Iceland is known for its people’s dry sense of humour, incredible nature and for having the oldest parliament in Europe. However, eiderdown has been overlooked. Now, a reincarnated Icelandic family busness is launching a new range of products, and they are “ducking warm”.

Árni Örvarsson took over the family eider duck sanctuary and eiderdown business five years ago and hasn’t looked back. “The business is built on an 80-year family history with eiderdown. Today, we are expanding the business beyond duvets and pillows. These are classic Icelandic products, but we have more to offer,” explains Árni.

Icelandic Eider is a long saga and it’s ducking warm

Made in Iceland.

Trolls and ducks

Located 400 kilometres from Iceland’s capital of Reykjavik, in Hraun in the Fljót Valley on the Troll Peninsula, the picturesque family land is ideally located for a sanctuary. It’s one of the larger eider sanctuaries in Iceland, home to around 3,500 nesting eider ducks.

Eiderdown has been gathered in Hraun since 1860, but its heritage goes much further back. When the Vikings settled Iceland in 874 CE, they used eiderdown to insulate clothing and bedding against the unforgiving climate. The efficacy of their method was such that it has changed little since. “Eiderdown is not commonly known, but it should be. We have 75 per cent of the world’s resources here in Iceland. At our habitat we do everything from ‘nest to vest’ by hand, “ explains Árni.

Icelandic Eider is a long saga and it’s ducking warm

An eider duck.

Ducking Warm

The spin-off company, with the tongue-in-cheek name Ducking Warm, is set to launch a range of new garments later this year. The first jackets will debut in November at the Outdoor Wear Show in Salt Lake City, Utah, while other garments including vests, parkers and ski-shells are in the works.

Árni says: “This is a luxury product because there is not much eiderdown in the world. Iceland has about 75 per cent of the global yield. Icelandic eiderdown is not only sustainable, but also ecological, as we allow the ducks to be ducks.”

Eider ducks are non-migratory and are uniquely adapted to the hostile climate of northern Iceland. Because of this, their inner ‘eiderdown’ feathers are supremely warm. “The ducks will start to nest at the end of April or beginning of June. Hormonal changes before nesting causes their body temperatures to rise by about 1-2 degrees centigrade. This causes them to moult their down, creating a brood patch in which their bodywarmth is easily transferred to the eggs. The eiderdown is so insulating that it doesn’t allow their body warmth to escape so they need to moult it. This is what distinguishes eiderdown from anything else on the planet. Hence, our eiderdown is a by-product of the natural process,” explains Árni.

The santurary employs modern technology, including drones, to safeguard the wellbeing of their ducks from such natural predators as arctic foxes, seagulls and ravens. “I am like a mafia boss. I protect the ducks and ducklings and they pay me in down,” quips Árni.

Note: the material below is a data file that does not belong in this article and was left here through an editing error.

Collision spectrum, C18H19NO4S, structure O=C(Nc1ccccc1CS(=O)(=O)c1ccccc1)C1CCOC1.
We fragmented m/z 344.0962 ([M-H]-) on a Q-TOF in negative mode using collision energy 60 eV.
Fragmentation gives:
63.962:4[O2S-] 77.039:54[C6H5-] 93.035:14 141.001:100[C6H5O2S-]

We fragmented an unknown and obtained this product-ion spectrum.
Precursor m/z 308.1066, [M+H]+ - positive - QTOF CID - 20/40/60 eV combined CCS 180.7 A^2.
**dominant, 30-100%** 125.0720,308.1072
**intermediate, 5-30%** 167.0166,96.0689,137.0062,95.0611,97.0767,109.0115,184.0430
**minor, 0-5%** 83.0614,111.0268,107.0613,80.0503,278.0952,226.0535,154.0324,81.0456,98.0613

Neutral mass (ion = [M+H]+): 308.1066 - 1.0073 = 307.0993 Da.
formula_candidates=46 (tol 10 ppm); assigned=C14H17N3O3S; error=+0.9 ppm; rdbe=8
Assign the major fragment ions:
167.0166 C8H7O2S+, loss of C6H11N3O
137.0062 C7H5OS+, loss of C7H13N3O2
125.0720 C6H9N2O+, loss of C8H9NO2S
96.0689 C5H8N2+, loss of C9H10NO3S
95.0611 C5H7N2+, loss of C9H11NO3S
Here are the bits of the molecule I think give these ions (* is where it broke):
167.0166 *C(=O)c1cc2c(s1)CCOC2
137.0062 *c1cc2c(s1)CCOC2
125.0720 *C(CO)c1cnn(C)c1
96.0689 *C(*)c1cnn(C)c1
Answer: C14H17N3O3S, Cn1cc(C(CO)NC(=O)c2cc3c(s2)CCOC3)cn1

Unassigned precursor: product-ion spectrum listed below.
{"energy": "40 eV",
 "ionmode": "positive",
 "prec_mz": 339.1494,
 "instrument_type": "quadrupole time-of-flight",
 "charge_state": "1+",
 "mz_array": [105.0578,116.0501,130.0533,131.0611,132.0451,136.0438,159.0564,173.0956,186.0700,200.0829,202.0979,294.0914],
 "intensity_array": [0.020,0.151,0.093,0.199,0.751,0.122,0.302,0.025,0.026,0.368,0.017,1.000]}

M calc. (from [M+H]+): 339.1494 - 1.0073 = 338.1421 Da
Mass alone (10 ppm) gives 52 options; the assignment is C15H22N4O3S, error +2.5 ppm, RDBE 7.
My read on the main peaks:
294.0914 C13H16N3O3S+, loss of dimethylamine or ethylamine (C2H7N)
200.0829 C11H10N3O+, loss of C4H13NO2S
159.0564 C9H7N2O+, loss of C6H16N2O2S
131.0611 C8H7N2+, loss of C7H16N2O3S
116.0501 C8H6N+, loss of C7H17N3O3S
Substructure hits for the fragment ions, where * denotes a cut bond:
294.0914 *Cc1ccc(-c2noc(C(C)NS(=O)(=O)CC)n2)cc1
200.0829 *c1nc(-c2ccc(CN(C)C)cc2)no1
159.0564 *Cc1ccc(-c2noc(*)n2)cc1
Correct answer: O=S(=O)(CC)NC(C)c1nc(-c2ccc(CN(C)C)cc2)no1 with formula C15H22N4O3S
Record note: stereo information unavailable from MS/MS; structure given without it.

When the first ducklings leave the nest it is time to start collecting the down as all chicks leave the nests almost at the same time. “It is miraculous to watch the ducklings leave. We gently lift the adults off their nest and gather the down. It is a very respectful bond between humans and wild birds,” he expalins.

This level of care is confirmed by research from the University of Iceland. “Following Icelandic tradition, for generations we’ve taken care of wild eider ducks in our sanctuary. We build protective nesting spots and the wild ducks naturally come to roost, protected from the harsh Icelandic weather. We protect them during their nesting period, ward off predators and, when their nesting cycle is over, they fly away, returning again the next year. We gently harvest the leftover fluff from their nests by hand, process it in our barns, then hand-sew our own brand of duvets to order,” says Árni.

The down is dried and initially cleaned using ‘lava water’ from geothermal and hydropower. This represents 100 per cent of Iceland’s power. The eiderdown is then gently machine cleaned using multiple, handmade machines, before a final hand-clean. Behind each single kilogram of eiderdown are around 65 man hours.

A sanctuary, not a production line

“We operate a sanctuary, not a production line. Our product is the lightest and most insulating product in nature. Icelandic Eiderdown is naturally hydrophobic, hypoallergenic and without chemicals,” says Árni. “These days, many people want to keep improving on things, but often nature got there first. In the outdoor industry, there is a lot of talk about sustainability that doesn’t always translate to real-world results. Our product uses proven traditional methods that are truly sustainable and only give back to the environment,” says Árni.

The brand’s products are ethical and wonderfully soft.“Our brand is luxurious because it is environmentally positive, handmade and pure. We’re experts in eiderdown: for more than 80 years, our family has made bespoke Icelandic eiderdown duvets, which are often referred to as the Rolls Royce of duvets. We’ve supplied them to royalty,” he continues. “We’re calling our new brand Ducking Warm because once people try it on, that’s what they say!”

Icelandic Eider is a long saga and it’s ducking warm

Left: The family business is launching a new range of products and they are “ducking warm”. Right: Newly collected eiderdown.

Instagram: @icelandiceider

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